And then there’s the partial-birth abortion ban. “Who cares if women die?” Everyone cares, except those who unfortunately don’t want to hear about abortion-related maternal deaths. Remember, self-proclaimed reproductive choice advocates  fought this year to block a separate bill requiring the state to collect abortion statistics, so we all could get some authoritative information about how many women and girls suffer post-abortion complications. (That bill, HB 1680, was passed after being amended to authorize study of the idea.)

The governor wrote in his veto message that the HB 1679’s two-physician requirement for emergency situations could cause a delay that might harm a pregnant woman. No. Even if HB1679 passes, any one physician would continue to be able to terminate a woman’s pregnancy, at any point in the pregnancy, by any method he or she finds appropriate except partial-birth, in which the fetus is partially extracted from the woman’s body before being “terminated.”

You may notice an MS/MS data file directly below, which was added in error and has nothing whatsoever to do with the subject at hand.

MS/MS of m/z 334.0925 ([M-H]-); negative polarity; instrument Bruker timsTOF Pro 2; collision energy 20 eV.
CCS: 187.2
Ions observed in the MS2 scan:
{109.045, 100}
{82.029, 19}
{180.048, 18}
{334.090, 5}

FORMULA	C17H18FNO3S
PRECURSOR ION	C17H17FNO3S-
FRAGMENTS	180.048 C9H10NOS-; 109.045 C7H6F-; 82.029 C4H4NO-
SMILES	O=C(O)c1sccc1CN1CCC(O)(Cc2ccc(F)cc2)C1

Back to Twitter: “Protect the fetus, so you can ignore it once it’s born.” How does HB 1679 protect a fetus? The bill’s opponents are afraid there’s some anti-Roe monster in the closet. Not in this one, there isn’t. A woman’s right to choose abortion is unaffected.  Claims to the contrary are false. Read the bill.

As for “#christiantaliban”, no one concerned with truth could have written that. It’s catchy, though, and is probably halfway around the world as I write, along with the false claims that these bills will harm women.

The truth is still putting its pants on, so to speak. It’s right there, though, in the bills. The fears expressed by the governor and the hapless tweeter are groundless. The facts won’t change between now and the 27th.